Identity Theft

Consumer Identity Theft Attorneys Serving All of North Carolina

Identity theft is a problem that has grown to epidemic proportions in the last several years.   With the advent of the internet, and the anonymity it affords to identity thieves, it is easier than ever to become the victim of identity theft, and harder than ever to catch the perpetrators.  Although there is often little or no recourse against the actual thieves, since they are rarely caught, the most that can be done is to limit the fallout from the event. That is where we come in, helping North Carolina consumers recover from identity theft and assist them with the labyrinth of rules and regulations surrounding fair credit reporting of the erroneous information on consumer credit reports.

There are very few attorneys in the state of North Carolina that understand these rules and regulations, as they do not deal with them on a regular basis. We can help you understand your rights after becoming the victim of identity theft, and can provide the means to fight back against credit reporting agencies and businesses that are reporting inaccurate information on your credit report.

You Need An Advocate

You need and deserve nothing less than an effective advocate who understands the complexities of the Federal Fair Credit Reporting Act, the federal statute that provides remedies for victims of identity theft who cannot get the credit reporting agencies to investigate and remove inaccurate credit items from your report.  At Norris Law Firm, PLLC, we understand what you are going through, and can put our legal expertise to work for you.

                                                                                                 Are you the Victim of Identity Theft?

If you have experienced any of the below, it is possible that you have been a victim of identity theft:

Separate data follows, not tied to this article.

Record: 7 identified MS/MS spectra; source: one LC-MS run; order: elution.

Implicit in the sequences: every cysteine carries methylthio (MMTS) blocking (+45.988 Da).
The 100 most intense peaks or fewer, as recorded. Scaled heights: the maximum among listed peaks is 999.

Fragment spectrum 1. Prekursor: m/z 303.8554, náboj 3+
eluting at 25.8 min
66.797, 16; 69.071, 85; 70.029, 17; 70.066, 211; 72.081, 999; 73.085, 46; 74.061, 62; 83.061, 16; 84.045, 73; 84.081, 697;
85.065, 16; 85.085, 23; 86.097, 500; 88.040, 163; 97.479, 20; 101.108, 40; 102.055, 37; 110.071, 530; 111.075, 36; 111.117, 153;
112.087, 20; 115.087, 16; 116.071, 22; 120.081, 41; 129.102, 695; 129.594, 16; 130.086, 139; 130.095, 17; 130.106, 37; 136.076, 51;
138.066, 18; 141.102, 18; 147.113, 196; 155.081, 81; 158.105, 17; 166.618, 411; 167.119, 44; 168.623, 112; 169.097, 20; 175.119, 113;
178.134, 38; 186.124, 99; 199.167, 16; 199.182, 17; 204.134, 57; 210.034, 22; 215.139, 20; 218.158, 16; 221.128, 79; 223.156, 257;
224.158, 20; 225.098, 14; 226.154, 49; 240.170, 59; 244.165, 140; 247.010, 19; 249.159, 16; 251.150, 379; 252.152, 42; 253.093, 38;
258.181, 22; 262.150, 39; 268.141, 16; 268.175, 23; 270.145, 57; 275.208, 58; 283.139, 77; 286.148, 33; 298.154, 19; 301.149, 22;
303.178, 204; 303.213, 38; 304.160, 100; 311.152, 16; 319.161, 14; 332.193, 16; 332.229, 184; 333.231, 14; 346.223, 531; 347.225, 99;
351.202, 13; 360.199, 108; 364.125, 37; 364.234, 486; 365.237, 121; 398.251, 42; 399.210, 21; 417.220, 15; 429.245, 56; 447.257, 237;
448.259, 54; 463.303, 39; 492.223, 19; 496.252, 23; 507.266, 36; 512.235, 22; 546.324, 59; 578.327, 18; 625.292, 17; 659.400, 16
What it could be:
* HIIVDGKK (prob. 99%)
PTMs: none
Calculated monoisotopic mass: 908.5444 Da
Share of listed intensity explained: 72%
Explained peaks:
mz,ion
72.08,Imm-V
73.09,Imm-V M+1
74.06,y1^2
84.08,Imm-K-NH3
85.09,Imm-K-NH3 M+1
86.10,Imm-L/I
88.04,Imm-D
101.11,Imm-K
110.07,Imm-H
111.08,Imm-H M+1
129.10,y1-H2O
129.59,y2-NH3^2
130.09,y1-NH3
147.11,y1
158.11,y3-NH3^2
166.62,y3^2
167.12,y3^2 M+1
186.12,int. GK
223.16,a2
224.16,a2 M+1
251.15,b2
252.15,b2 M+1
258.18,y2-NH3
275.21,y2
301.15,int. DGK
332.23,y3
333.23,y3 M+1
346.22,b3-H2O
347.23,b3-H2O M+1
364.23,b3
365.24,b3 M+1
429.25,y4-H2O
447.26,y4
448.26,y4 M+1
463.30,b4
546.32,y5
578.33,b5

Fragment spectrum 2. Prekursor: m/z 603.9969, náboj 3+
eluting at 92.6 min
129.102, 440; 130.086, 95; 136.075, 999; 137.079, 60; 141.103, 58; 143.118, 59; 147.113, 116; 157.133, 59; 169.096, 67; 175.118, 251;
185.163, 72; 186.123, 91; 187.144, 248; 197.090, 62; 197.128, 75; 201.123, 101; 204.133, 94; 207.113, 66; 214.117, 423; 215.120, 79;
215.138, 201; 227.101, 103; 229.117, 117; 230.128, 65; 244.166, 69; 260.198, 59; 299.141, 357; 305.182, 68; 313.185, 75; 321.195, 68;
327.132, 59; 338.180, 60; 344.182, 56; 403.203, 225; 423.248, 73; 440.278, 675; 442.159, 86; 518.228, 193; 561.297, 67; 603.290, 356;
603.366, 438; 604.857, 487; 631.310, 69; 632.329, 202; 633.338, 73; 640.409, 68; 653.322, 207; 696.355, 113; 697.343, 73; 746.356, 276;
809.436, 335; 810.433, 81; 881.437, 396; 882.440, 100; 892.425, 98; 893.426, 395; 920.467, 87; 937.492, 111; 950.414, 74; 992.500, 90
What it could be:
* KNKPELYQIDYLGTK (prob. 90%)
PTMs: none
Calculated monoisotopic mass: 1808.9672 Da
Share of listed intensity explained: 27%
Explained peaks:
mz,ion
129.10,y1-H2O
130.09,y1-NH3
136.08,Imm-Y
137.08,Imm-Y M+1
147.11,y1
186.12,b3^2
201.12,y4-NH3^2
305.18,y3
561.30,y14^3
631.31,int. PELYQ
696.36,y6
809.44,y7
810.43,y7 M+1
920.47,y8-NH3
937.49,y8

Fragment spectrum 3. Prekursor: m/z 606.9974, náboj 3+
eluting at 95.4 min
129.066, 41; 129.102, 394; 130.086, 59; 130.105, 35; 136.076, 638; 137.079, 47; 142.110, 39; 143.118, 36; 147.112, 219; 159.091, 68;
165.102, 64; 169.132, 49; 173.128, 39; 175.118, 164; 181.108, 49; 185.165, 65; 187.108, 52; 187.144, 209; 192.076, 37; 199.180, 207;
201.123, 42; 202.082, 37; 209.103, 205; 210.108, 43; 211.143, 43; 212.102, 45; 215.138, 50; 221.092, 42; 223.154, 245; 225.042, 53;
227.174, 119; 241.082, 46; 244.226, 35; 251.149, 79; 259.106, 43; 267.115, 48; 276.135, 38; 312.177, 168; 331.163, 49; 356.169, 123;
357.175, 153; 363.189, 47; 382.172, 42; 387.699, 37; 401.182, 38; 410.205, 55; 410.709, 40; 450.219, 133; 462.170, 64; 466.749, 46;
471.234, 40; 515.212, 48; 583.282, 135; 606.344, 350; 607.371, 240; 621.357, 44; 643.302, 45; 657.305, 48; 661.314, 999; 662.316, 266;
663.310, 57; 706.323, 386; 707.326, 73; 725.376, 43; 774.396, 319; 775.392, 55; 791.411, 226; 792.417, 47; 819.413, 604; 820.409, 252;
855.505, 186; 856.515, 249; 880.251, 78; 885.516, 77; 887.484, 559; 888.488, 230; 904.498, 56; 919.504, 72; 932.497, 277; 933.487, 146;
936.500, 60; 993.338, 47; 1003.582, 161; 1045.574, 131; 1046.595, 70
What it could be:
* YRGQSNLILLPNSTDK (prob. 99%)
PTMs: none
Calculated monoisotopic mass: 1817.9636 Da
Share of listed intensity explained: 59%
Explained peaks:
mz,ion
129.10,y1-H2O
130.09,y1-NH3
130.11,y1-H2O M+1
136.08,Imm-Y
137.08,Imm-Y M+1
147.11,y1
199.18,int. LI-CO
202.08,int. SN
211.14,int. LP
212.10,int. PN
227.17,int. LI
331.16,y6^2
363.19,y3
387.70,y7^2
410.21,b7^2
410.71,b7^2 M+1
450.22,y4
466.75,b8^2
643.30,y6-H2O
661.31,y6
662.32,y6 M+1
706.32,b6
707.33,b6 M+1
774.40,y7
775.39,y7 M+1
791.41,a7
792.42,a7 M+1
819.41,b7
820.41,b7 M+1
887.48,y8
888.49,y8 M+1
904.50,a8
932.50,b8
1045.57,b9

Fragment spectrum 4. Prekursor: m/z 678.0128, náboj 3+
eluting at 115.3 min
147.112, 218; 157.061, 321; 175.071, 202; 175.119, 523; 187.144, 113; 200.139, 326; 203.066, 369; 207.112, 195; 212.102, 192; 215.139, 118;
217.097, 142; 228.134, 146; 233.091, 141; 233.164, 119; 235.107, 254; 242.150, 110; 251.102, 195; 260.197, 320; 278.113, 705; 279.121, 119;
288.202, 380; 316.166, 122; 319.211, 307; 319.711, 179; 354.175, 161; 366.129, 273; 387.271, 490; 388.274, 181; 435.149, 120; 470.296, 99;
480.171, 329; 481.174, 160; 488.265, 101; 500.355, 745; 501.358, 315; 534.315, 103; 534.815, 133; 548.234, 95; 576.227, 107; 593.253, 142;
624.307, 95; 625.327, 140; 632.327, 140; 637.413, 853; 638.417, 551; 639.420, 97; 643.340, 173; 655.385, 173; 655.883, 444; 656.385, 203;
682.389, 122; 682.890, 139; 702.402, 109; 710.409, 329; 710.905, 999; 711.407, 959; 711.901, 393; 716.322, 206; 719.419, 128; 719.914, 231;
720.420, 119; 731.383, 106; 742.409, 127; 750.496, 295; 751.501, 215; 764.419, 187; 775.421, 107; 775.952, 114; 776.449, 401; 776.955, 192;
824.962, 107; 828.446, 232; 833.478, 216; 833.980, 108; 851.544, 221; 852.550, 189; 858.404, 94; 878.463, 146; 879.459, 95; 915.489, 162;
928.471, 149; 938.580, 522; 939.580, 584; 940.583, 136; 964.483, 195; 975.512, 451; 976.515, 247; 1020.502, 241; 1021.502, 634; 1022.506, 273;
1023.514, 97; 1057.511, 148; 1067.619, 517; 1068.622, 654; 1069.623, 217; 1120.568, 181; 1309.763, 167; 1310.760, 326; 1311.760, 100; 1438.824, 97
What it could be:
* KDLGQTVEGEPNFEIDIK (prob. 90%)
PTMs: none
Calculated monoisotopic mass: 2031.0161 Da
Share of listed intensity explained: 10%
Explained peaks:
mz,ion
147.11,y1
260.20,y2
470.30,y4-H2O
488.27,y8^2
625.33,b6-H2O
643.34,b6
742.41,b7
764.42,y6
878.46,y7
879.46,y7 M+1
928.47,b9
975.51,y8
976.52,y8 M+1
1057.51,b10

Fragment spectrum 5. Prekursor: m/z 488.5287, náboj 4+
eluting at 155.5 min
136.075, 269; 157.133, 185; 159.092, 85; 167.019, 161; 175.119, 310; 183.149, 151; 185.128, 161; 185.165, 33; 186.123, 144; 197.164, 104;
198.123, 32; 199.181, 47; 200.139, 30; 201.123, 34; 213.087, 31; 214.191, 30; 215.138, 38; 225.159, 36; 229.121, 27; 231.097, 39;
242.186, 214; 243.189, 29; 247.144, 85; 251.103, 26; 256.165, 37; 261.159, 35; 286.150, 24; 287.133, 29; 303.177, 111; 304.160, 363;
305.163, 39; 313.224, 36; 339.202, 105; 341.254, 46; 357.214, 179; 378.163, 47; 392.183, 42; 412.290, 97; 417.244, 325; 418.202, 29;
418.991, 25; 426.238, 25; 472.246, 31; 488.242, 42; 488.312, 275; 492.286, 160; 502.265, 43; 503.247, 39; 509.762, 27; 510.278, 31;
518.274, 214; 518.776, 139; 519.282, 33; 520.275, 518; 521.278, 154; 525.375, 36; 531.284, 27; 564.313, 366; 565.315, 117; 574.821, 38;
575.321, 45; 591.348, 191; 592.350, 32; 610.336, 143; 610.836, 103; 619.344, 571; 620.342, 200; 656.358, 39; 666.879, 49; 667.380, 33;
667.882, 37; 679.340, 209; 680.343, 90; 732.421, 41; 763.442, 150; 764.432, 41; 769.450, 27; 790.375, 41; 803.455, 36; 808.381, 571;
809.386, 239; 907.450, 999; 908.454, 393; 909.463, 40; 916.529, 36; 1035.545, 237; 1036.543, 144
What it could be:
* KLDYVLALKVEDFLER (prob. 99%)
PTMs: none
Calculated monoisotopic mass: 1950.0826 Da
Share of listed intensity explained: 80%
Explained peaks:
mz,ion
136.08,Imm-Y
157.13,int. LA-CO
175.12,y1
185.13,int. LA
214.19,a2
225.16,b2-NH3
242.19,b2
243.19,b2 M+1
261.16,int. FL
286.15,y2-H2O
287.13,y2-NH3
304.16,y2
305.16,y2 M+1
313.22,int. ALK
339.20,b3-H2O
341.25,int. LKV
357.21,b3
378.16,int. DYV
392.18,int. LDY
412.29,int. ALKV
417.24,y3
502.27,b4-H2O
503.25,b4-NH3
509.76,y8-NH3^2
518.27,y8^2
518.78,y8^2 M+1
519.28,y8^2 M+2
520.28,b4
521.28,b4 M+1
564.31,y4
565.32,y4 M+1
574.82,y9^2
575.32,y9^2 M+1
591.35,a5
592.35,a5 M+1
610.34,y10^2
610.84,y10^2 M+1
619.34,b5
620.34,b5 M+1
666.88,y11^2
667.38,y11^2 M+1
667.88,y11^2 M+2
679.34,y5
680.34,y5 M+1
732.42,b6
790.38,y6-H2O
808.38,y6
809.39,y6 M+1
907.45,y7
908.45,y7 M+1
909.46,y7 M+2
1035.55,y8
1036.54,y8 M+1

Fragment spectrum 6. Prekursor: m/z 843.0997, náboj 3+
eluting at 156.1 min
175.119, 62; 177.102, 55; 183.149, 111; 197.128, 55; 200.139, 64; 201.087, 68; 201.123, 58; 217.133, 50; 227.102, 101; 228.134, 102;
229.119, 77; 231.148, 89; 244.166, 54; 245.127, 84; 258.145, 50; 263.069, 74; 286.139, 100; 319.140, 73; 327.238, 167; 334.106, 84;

• Unknown credit accounts have popped up on your credit report.
  • You have been receiving mail or pre-approved credit offers with someone else’s name at your home or office.
  • Companies that you have not done business with or applied to for credit have been looking at your credit report.
  • Debt collectors have started sending you collection notices for accounts you do not have.
  • Your credit report lists an alias name or address that you have never used.
  • You have received bills, statements, or other account information in the mail relating to accounts you didn’t open.

However, in most instances you cannot know for certain if you have been a victim of identity theft until you have received all the documents relating to the information that is harming you. Any of the above could have occurred by mistake.

The credit grantors (banks, financing companies, etc.) regularly make mistakes about the identity of their own customers, including their social security numbers, names, and other identification information. And credit bureaus regularly make credit report errors, confusing consumers with each other, mixing and merging credit information inappropriately, and attributing credit information to people who have no relation to the accounts in question.